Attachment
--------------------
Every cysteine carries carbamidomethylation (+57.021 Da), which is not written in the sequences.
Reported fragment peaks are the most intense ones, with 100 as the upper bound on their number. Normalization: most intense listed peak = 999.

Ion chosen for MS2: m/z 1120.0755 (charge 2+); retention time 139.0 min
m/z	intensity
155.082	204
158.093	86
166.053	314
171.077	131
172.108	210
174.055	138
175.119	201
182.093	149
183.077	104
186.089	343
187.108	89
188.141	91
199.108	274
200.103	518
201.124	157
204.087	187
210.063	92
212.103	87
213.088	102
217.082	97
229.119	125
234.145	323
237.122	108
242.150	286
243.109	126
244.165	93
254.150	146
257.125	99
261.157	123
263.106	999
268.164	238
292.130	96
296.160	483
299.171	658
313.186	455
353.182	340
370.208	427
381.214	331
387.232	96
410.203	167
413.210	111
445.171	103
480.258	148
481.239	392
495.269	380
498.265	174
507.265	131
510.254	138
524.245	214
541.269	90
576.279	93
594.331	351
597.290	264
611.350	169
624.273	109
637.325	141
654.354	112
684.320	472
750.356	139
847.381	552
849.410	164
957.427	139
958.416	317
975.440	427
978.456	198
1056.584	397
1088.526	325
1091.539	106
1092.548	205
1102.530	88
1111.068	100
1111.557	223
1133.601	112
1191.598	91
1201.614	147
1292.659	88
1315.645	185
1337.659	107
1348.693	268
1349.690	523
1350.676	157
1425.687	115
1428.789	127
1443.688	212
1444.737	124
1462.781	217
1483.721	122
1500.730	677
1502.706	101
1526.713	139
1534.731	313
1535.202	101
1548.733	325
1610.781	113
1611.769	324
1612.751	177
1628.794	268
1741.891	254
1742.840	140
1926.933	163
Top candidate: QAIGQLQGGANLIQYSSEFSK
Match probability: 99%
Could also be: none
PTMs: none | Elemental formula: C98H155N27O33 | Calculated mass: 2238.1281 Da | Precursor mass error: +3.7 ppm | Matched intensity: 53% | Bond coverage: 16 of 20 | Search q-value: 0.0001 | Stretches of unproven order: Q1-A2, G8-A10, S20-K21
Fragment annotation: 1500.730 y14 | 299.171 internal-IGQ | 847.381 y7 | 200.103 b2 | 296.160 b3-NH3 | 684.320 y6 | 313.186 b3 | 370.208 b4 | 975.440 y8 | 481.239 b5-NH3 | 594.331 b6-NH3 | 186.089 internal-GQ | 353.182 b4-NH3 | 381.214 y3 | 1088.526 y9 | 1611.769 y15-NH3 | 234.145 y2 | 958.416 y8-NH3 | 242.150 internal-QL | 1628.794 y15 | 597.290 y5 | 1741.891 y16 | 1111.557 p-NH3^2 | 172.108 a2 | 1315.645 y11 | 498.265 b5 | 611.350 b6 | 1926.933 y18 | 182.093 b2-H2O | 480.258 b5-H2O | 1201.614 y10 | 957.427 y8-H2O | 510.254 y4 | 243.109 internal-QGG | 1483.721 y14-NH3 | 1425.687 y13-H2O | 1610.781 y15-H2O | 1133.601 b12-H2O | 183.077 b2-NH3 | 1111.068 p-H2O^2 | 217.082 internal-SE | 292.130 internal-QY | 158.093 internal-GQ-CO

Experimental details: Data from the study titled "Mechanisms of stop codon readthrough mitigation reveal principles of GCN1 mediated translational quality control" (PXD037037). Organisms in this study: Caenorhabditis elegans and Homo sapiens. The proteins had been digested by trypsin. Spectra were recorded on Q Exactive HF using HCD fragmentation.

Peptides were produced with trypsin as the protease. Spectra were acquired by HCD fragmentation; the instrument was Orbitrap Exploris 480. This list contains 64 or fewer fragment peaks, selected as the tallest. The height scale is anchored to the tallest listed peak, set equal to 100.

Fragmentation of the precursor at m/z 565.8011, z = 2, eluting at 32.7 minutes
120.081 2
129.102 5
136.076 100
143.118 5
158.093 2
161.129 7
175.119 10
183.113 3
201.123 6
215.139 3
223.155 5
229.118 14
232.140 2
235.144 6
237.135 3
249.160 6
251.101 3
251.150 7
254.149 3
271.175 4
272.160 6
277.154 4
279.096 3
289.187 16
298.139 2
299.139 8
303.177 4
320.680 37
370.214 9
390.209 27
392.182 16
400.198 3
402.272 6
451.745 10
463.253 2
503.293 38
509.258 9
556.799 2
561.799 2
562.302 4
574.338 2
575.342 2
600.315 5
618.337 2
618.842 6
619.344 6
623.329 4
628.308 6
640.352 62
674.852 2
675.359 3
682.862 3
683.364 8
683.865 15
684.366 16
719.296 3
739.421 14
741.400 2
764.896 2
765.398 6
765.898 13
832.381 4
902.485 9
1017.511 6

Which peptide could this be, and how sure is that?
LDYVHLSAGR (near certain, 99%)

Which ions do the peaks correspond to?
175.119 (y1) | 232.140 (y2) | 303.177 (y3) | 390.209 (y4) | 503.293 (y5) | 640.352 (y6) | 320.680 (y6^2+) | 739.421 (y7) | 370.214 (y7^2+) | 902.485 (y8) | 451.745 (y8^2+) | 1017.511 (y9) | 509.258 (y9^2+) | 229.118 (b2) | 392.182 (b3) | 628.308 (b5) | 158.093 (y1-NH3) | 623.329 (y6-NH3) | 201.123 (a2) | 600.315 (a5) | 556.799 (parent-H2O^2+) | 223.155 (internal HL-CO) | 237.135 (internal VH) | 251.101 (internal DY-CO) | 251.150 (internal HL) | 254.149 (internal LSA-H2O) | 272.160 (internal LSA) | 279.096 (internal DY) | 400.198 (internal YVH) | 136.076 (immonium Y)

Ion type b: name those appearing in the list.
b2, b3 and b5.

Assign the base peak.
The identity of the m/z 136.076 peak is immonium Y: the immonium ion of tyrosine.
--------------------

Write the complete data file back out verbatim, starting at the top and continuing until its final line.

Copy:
Every cysteine carries carbamidomethylation (+57.021 Da), which is not written in the sequences.
Reported fragment peaks are the most intense ones, with 100 as the upper bound on their number. Normalization: most intense listed peak = 999.

Ion chosen for MS2: m/z 1120.0755 (charge 2+); retention time 139.0 min
m/z	intensity
155.082	204
158.093	86
166.053	314
171.077	131
172.108	210
174.055	138
175.119	201
182.093	149
183.077	104
186.089	343
187.108	89
188.141	91
199.108	274
200.103	518
201.124	157
204.087	187
210.063	92
212.103	87
213.088	102
217.082	97
229.119	125
234.145	323
237.122	108
242.150	286
243.109	126
244.165	93
254.150	146
257.125	99
261.157	123
263.106	999
268.164	238
292.130	96
296.160	483
299.171	658
313.186	455
353.182	340
370.208	427
381.214	331
387.232	96
410.203	167
413.210	111
445.171	103
480.258	148
481.239	392
495.269	380
498.265	174
507.265	131
510.254	138
524.245	214
541.269	90
576.279	93
594.331	351
597.290	264
611.350	169
624.273	109
637.325	141
654.354	112
684.320	472
750.356	139
847.381	552
849.410	164
957.427	139
958.416	317
975.440	427
978.456	198
1056.584	397
1088.526	325
1091.539	106
1092.548	205
1102.530	88
1111.068	100
1111.557	223
1133.601	112
1191.598	91
1201.614	147
1292.659	88
1315.645	185
1337.659	107
1348.693	268
1349.690	523
1350.676	157
1425.687	115
1428.789	127
1443.688	212
1444.737	124
1462.781	217
1483.721	122
1500.730	677
1502.706	101
1526.713	139
1534.731	313
1535.202	101
1548.733	325
1610.781	113
1611.769	324
1612.751	177
1628.794	268
1741.891	254
1742.840	140
1926.933	163
Top candidate: QAIGQLQGGANLIQYSSEFSK
Match probability: 99%
Could also be: none
PTMs: none | Elemental formula: C98H155N27O33 | Calculated mass: 2238.1281 Da | Precursor mass error: +3.7 ppm | Matched intensity: 53% | Bond coverage: 16 of 20 | Search q-value: 0.0001 | Stretches of unproven order: Q1-A2, G8-A10, S20-K21
Fragment annotation: 1500.730 y14 | 299.171 internal-IGQ | 847.381 y7 | 200.103 b2 | 296.160 b3-NH3 | 684.320 y6 | 313.186 b3 | 370.208 b4 | 975.440 y8 | 481.239 b5-NH3 | 594.331 b6-NH3 | 186.089 internal-GQ | 353.182 b4-NH3 | 381.214 y3 | 1088.526 y9 | 1611.769 y15-NH3 | 234.145 y2 | 958.416 y8-NH3 | 242.150 internal-QL | 1628.794 y15 | 597.290 y5 | 1741.891 y16 | 1111.557 p-NH3^2 | 172.108 a2 | 1315.645 y11 | 498.265 b5 | 611.350 b6 | 1926.933 y18 | 182.093 b2-H2O | 480.258 b5-H2O | 1201.614 y10 | 957.427 y8-H2O | 510.254 y4 | 243.109 internal-QGG | 1483.721 y14-NH3 | 1425.687 y13-H2O | 1610.781 y15-H2O | 1133.601 b12-H2O | 183.077 b2-NH3 | 1111.068 p-H2O^2 | 217.082 internal-SE | 292.130 internal-QY | 158.093 internal-GQ-CO

Experimental details: Data from the study titled "Mechanisms of stop codon readthrough mitigation reveal principles of GCN1 mediated translational quality control" (PXD037037). Organisms in this study: Caenorhabditis elegans and Homo sapiens. The proteins had been digested by trypsin. Spectra were recorded on Q Exactive HF using HCD fragmentation.

Peptides were produced with trypsin as the protease. Spectra were acquired by HCD fragmentation; the instrument was Orbitrap Exploris 480. This list contains 64 or fewer fragment peaks, selected as the tallest. The height scale is anchored to the tallest listed peak, set equal to 100.

Fragmentation of the precursor at m/z 565.8011, z = 2, eluting at 32.7 minutes
120.081 2
129.102 5
136.076 100
143.118 5
158.093 2
161.129 7
175.119 10
183.113 3
201.123 6
215.139 3
223.155 5
229.118 14
232.140 2
235.144 6
237.135 3
249.160 6
251.101 3
251.150 7
254.149 3
271.175 4
272.160 6
277.154 4
279.096 3
289.187 16
298.139 2
299.139 8
303.177 4
320.680 37
370.214 9
390.209 27
392.182 16
400.198 3
402.272 6
451.745 10
463.253 2
503.293 38
509.258 9
556.799 2
561.799 2
562.302 4
574.338 2
575.342 2
600.315 5
618.337 2
618.842 6
619.344 6
623.329 4
628.308 6
640.352 62
674.852 2
675.359 3
682.862 3
683.364 8
683.865 15
684.366 16
719.296 3
739.421 14
741.400 2
764.896 2
765.398 6
765.898 13
832.381 4
902.485 9
1017.511 6

Which peptide could this be, and how sure is that?
LDYVHLSAGR (near certain, 99%)

Which ions do the peaks correspond to?
175.119 (y1) | 232.140 (y2) | 303.177 (y3) | 390.209 (y4) | 503.293 (y5) | 640.352 (y6) | 320.680 (y6^2+) | 739.421 (y7) | 370.214 (y7^2+) | 902.485 (y8) | 451.745 (y8^2+) | 1017.511 (y9) | 509.258 (y9^2+) | 229.118 (b2) | 392.182 (b3) | 628.308 (b5) | 158.093 (y1-NH3) | 623.329 (y6-NH3) | 201.123 (a2) | 600.315 (a5) | 556.799 (parent-H2O^2+) | 223.155 (internal HL-CO) | 237.135 (internal VH) | 251.101 (internal DY-CO) | 251.150 (internal HL) | 254.149 (internal LSA-H2O) | 272.160 (internal LSA) | 279.096 (internal DY) | 400.198 (internal YVH) | 136.076 (immonium Y)

Ion type b: name those appearing in the list.
b2, b3 and b5.

Assign the base peak.
The identity of the m/z 136.076 peak is immonium Y: the immonium ion of tyrosine.